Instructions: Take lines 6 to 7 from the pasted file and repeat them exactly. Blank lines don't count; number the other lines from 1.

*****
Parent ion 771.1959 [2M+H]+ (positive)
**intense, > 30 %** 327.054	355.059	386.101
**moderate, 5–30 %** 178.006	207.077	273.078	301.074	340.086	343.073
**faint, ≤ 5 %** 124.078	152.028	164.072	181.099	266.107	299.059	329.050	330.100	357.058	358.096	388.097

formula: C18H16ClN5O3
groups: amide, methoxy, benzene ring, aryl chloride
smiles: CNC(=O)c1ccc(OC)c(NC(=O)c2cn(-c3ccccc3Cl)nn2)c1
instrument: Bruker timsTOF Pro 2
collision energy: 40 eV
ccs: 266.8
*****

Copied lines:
groups: amide, methoxy, benzene ring, aryl chloride
smiles: CNC(=O)c1ccc(OC)c(NC(=O)c2cn(-c3ccccc3Cl)nn2)c1